No to Erdoğan

It is unlikely that the political earthquake of local elections will have an immediate impact on the country’s political scene. There is no significant deadline from now until the end of the four-year legislative term, and until then, Erdogan will seek to strengthen his alliance network. The Justice and Development Party has the highest number of representatives in parliament, but its power is also limited, including not having the necessary votes to review the constitution and allow the president to run for re-election in the 2028 presidential elections. Nevertheless, his goal of expanding power may go beyond reach.

Selim Koru, an analyst at the Tepav Institute based in Ankara, says that what has changed in the light of the election results is actually beyond imagination. The vote was not just against Erdogan, especially in Istanbul and many other places. However, many in Turkish society see the votes for thousands of local officials as a referendum on Erdogan’s authoritarian and oppressive style of governance, which includes interventions in monetary policies, restrictions on freedom of speech, and political influence in the judiciary.

This defeat is a clear turning point compared to last year’s presidential election in May, where Erdogan emerged victorious against a coalition of six opposition parties seeking his removal. Aytac Akgul, a prominent analyst at the Brookings Institution based in Washington, stated that this is a strong call for change and believes Erdogan can no longer rely on opponents who are in turmoil and disarray.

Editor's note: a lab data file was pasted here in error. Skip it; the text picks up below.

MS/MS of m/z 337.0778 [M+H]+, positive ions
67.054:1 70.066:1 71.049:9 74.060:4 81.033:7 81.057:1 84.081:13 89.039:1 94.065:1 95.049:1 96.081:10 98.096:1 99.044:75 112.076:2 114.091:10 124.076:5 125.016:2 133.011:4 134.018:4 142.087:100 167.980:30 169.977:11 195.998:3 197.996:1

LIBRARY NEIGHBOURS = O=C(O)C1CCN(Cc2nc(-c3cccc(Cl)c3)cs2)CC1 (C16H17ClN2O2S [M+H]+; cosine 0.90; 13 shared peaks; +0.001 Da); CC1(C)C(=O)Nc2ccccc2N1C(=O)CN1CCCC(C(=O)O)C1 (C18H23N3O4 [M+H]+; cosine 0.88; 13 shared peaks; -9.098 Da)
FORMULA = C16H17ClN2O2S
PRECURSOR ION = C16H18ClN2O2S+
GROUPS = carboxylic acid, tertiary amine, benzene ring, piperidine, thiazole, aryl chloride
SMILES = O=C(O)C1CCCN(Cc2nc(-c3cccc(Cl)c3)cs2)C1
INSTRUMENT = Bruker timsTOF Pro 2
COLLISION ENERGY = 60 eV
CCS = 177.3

Erdogan is not invincible. This is the message that emerged from the local elections, the first significant and unexpected defeat for the Turkish President and the Justice and Development Party, which has been in power for over 20 years. It seems that the winds of change are blowing in the country, where increasing dissatisfaction with the difficult economic situation has turned into protest votes against the President and his government. Although there is no expectation of a political earthquake in the next four years, it is legitimate to ask what repercussions this will have on the leadership of Turkey and the Justice and Development Party, where we do not yet see a successor to Erdogan.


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Master's Degree in International Relations from the Faculty of Diplomatic Sciences and International Relations, Genoa, Italy.